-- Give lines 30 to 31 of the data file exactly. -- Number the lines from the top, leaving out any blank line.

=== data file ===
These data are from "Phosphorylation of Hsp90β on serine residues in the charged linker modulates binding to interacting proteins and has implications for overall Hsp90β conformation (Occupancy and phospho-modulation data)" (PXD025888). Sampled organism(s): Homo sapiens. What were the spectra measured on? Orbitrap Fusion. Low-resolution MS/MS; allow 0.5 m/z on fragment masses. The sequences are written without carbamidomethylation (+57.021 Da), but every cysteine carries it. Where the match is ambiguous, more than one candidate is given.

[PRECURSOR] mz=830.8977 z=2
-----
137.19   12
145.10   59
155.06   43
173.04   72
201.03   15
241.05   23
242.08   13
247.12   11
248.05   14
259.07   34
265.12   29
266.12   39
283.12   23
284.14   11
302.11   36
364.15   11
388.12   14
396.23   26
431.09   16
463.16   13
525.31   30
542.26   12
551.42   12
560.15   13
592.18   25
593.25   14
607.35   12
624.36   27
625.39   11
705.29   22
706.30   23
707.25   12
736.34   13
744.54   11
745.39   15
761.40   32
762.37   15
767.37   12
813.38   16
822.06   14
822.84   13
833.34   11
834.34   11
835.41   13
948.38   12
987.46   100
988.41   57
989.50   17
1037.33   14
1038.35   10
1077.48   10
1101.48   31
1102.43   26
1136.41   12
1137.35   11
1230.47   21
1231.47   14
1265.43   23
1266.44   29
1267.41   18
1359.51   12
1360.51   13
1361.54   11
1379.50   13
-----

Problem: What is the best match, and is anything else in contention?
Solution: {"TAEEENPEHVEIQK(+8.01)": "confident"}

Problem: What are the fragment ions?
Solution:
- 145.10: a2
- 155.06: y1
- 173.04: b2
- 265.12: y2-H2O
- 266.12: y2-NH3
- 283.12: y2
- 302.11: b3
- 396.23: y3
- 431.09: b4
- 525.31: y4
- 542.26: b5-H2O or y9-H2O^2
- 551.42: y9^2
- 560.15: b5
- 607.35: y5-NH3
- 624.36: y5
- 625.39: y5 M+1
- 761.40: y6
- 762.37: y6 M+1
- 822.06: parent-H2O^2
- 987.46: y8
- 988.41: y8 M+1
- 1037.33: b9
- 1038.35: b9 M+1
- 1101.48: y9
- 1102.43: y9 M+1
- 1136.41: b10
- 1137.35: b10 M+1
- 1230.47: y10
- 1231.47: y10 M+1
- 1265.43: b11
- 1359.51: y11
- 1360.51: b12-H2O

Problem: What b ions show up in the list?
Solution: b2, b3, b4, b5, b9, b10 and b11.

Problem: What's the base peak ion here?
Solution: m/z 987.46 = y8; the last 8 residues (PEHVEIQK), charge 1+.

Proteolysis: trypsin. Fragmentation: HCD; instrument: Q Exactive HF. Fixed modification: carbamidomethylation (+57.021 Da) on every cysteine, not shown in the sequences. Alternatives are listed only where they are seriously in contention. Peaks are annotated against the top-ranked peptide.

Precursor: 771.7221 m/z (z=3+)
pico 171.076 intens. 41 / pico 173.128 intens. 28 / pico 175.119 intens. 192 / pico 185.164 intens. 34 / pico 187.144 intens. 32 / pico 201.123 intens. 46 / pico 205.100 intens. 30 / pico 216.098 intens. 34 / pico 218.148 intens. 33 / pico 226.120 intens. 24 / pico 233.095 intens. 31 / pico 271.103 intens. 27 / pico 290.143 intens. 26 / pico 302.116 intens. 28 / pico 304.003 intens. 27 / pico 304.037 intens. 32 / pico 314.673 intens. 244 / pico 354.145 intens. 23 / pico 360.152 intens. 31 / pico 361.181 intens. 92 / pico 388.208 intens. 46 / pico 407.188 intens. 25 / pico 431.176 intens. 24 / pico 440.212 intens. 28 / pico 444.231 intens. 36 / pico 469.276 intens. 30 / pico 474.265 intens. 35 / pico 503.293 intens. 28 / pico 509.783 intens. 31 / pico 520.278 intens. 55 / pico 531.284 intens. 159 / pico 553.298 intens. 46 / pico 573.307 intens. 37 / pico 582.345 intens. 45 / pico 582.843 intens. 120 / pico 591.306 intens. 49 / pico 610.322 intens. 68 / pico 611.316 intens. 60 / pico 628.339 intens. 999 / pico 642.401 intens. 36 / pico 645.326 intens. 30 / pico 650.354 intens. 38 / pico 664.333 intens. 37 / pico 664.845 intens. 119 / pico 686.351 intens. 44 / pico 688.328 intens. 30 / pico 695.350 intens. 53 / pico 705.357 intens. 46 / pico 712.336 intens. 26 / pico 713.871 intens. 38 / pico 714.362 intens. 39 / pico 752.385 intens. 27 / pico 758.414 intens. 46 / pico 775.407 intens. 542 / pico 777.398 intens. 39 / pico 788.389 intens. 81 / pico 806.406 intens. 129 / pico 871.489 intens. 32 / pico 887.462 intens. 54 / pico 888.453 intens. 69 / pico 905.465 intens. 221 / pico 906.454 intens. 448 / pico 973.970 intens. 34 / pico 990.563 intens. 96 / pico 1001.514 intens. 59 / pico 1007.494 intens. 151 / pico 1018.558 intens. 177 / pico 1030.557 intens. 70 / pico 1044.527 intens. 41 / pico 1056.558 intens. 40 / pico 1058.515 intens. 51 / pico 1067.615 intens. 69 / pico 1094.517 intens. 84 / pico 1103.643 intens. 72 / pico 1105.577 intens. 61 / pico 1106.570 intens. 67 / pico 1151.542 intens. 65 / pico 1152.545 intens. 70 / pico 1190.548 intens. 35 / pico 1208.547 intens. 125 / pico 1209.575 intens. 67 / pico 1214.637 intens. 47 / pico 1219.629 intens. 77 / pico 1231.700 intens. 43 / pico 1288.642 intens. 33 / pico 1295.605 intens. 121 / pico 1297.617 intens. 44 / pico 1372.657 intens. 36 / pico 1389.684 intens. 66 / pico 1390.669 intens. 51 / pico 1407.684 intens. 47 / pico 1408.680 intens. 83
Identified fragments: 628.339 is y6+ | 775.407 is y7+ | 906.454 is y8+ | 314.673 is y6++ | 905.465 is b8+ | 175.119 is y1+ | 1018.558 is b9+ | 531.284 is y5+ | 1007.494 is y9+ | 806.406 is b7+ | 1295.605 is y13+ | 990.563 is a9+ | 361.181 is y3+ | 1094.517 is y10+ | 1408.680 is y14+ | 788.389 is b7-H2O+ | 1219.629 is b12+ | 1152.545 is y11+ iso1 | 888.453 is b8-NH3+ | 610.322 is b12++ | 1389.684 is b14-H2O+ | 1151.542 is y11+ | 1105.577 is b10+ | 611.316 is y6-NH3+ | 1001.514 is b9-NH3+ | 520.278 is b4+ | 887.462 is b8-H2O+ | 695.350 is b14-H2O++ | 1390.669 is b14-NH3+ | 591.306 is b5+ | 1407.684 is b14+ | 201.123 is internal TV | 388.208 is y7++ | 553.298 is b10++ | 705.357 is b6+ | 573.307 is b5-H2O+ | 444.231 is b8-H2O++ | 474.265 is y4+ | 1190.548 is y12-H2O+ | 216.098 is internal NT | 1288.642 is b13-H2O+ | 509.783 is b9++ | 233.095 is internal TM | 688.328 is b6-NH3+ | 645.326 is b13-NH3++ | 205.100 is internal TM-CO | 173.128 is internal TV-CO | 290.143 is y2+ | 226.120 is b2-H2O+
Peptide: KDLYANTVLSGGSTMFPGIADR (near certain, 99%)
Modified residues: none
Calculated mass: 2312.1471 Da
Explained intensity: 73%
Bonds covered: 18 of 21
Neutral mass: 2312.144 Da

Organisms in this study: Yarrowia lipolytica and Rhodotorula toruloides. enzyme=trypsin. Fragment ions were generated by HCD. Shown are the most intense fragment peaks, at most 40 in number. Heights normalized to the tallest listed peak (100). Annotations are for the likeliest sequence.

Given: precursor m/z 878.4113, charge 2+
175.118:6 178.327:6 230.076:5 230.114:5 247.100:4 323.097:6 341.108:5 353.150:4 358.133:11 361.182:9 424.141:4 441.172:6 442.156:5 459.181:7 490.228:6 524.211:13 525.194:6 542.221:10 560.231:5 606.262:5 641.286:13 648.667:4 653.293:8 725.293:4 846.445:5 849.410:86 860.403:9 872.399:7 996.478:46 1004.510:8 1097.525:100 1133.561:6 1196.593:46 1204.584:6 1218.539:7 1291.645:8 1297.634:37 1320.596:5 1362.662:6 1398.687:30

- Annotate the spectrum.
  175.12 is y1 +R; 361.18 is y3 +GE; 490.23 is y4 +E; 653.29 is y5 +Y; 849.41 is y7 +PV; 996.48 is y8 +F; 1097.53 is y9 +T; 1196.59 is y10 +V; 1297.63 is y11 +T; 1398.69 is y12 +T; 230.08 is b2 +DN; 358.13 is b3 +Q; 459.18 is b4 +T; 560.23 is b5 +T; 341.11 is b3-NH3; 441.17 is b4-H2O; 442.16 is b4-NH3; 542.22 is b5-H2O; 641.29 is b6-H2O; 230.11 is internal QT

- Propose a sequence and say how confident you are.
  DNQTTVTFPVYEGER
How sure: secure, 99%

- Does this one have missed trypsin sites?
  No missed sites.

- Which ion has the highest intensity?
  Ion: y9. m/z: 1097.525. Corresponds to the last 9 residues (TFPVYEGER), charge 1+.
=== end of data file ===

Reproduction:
607.35   12
624.36   27